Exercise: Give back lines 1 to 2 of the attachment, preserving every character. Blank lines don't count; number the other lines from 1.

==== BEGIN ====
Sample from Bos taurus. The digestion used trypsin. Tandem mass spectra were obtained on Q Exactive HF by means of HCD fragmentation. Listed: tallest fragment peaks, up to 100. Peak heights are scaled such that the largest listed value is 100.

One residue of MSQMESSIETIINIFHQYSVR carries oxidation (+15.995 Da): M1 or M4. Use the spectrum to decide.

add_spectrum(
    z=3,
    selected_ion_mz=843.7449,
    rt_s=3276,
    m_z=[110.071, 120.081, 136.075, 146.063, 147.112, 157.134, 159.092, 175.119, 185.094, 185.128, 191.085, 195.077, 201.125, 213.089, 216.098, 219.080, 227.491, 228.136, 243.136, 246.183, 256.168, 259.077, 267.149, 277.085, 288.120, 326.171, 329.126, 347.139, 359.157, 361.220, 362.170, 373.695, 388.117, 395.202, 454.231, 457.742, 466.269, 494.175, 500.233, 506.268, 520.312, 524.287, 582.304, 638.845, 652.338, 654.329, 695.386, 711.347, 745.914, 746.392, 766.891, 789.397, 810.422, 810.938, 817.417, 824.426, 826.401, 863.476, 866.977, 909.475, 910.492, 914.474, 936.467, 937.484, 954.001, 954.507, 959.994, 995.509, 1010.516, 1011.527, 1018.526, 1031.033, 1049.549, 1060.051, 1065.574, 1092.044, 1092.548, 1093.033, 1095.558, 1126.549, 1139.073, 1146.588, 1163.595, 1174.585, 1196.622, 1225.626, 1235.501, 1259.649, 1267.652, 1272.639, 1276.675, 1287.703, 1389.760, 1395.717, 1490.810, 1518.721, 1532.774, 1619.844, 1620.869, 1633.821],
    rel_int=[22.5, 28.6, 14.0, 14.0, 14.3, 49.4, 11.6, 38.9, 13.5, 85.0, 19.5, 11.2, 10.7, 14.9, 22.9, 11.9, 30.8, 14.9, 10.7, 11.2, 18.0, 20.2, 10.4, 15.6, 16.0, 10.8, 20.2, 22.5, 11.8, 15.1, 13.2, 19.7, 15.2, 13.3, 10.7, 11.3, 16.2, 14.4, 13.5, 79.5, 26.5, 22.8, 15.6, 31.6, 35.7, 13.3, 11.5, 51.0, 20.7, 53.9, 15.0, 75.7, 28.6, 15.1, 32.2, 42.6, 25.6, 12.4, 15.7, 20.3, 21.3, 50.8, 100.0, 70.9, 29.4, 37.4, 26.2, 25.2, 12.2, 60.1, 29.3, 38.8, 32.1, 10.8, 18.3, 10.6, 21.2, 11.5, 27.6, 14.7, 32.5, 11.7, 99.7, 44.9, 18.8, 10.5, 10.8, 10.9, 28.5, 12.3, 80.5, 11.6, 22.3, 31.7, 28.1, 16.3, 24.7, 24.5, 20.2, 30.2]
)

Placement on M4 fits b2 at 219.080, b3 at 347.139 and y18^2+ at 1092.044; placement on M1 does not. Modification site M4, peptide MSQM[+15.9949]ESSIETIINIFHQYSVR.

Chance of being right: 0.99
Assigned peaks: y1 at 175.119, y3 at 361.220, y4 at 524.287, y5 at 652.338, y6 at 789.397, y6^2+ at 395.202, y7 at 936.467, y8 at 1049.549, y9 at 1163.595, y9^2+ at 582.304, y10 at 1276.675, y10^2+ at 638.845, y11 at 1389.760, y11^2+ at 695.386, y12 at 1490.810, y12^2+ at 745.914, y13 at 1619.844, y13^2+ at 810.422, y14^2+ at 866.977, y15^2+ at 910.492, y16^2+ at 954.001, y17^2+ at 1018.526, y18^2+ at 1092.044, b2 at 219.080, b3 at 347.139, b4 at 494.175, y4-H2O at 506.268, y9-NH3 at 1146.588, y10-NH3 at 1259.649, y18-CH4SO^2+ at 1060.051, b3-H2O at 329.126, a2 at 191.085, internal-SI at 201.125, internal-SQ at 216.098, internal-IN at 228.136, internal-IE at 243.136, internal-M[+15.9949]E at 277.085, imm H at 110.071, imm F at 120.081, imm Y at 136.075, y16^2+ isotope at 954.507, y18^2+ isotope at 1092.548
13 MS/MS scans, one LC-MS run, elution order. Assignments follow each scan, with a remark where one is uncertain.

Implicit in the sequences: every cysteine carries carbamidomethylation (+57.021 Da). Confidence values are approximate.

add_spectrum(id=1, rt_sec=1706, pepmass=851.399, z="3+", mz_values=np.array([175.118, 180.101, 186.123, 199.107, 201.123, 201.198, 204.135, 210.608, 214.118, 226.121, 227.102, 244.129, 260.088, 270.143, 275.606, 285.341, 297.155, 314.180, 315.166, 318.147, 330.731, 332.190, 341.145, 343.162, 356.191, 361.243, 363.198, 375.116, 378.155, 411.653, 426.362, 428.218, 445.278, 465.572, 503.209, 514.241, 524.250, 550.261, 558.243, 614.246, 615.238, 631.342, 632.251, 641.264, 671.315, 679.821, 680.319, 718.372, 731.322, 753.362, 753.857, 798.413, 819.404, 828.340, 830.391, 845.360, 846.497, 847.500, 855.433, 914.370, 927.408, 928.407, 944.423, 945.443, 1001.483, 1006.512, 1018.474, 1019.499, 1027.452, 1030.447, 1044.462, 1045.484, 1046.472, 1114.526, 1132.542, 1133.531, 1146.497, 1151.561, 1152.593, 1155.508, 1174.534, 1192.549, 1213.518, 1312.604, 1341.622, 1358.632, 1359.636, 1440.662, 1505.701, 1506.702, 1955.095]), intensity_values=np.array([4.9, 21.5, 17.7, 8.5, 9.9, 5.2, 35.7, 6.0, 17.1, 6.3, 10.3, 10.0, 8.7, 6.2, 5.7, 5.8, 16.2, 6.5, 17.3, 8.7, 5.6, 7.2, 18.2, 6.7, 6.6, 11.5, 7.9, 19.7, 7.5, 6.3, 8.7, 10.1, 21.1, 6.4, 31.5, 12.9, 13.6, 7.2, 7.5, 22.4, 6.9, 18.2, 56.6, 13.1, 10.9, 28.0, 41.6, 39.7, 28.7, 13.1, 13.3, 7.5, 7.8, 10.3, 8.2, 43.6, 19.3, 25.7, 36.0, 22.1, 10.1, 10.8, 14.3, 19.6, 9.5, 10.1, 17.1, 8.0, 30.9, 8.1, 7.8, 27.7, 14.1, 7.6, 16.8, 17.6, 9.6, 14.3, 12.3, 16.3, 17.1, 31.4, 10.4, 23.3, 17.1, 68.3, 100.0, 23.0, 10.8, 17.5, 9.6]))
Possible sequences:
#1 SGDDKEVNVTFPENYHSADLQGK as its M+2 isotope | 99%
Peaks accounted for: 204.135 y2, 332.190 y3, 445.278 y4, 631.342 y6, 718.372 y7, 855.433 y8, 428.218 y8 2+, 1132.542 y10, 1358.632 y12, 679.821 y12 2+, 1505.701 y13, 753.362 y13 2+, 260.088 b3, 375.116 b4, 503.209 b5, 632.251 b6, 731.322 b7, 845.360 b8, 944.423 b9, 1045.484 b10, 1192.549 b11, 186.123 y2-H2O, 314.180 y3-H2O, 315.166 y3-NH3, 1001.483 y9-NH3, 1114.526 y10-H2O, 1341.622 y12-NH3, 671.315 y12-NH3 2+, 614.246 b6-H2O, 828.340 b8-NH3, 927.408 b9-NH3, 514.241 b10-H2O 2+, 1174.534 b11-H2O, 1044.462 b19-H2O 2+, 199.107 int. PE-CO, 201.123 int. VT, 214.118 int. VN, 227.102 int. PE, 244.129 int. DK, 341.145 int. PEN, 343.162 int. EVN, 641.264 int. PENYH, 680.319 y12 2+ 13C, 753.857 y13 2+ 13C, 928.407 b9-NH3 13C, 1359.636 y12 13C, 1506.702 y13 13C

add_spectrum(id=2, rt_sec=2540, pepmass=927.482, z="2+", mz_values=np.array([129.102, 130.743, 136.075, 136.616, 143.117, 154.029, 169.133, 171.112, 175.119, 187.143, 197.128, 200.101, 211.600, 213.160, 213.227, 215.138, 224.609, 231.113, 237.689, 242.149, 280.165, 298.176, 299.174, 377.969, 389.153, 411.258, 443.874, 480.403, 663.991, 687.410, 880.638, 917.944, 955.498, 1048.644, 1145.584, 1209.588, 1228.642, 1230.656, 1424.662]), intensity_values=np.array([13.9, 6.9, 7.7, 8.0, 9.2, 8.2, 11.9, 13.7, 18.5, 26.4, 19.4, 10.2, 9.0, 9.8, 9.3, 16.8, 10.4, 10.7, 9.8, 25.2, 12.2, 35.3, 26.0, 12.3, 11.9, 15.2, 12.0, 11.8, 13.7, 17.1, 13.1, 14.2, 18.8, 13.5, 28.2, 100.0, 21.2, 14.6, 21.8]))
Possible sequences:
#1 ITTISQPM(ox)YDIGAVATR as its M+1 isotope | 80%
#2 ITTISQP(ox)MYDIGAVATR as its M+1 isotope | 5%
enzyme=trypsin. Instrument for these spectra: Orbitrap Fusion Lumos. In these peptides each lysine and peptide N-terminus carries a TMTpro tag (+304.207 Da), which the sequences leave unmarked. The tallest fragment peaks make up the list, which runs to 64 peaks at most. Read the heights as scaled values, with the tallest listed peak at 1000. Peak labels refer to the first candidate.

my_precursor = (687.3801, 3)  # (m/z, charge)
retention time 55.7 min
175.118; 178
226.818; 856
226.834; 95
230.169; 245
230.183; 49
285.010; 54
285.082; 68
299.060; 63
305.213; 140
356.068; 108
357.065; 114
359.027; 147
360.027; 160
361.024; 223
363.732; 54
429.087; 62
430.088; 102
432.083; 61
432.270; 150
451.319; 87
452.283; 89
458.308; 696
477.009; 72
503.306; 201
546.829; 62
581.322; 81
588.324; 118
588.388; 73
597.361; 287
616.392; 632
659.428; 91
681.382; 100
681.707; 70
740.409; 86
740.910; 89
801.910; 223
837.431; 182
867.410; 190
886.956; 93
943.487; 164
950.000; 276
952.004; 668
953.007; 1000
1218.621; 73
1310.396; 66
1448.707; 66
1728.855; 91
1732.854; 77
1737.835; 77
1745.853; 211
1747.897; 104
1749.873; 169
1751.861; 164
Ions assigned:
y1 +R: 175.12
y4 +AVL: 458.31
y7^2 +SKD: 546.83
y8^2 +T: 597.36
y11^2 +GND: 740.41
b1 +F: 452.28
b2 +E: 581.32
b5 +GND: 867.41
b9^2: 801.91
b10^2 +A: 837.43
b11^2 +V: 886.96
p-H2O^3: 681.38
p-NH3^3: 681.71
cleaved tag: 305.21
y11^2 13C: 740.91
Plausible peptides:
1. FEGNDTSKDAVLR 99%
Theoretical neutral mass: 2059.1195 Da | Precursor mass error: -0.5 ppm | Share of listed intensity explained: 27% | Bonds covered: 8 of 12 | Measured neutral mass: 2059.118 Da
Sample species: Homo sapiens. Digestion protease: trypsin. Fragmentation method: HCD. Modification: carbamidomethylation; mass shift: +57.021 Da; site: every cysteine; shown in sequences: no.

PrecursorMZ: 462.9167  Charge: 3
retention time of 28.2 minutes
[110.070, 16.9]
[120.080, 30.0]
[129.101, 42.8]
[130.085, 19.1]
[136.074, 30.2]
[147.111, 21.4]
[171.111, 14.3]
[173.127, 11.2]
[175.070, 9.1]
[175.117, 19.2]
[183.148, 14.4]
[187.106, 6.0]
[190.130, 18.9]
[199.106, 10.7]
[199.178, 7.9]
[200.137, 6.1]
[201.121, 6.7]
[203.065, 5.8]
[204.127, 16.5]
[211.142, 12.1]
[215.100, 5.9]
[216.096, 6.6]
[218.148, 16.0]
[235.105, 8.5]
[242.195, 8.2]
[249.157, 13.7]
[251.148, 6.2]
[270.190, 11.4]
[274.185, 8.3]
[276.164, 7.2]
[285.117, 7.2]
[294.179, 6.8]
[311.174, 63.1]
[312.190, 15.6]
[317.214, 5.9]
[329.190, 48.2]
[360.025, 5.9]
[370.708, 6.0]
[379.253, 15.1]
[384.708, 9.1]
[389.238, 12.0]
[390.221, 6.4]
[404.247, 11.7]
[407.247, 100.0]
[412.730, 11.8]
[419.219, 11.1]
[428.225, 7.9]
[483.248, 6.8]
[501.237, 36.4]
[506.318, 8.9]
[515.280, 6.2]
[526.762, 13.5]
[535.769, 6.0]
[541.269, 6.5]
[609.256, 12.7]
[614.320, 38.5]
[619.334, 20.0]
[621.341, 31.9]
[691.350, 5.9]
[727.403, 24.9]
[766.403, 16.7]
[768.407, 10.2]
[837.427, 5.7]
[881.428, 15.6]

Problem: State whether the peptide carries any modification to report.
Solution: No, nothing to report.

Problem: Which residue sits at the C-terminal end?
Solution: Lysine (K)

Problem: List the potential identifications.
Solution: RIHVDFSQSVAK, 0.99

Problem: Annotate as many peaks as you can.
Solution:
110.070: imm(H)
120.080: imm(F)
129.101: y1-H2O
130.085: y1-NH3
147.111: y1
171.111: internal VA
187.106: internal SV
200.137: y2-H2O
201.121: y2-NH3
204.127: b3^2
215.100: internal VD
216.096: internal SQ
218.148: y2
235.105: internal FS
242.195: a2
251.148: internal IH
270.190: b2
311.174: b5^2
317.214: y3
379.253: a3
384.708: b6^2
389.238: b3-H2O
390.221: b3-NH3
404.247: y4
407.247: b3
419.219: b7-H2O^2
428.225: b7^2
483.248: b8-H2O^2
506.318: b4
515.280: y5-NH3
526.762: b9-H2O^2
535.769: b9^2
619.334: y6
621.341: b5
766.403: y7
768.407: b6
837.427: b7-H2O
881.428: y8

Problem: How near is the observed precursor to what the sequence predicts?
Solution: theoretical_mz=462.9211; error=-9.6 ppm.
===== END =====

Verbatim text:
Sample from Bos taurus. The digestion used trypsin. Tandem mass spectra were obtained on Q Exactive HF by means of HCD fragmentation. Listed: tallest fragment peaks, up to 100. Peak heights are scaled such that the largest listed value is 100.

One residue of MSQMESSIETIINIFHQYSVR carries oxidation (+15.995 Da): M1 or M4. Use the spectrum to decide.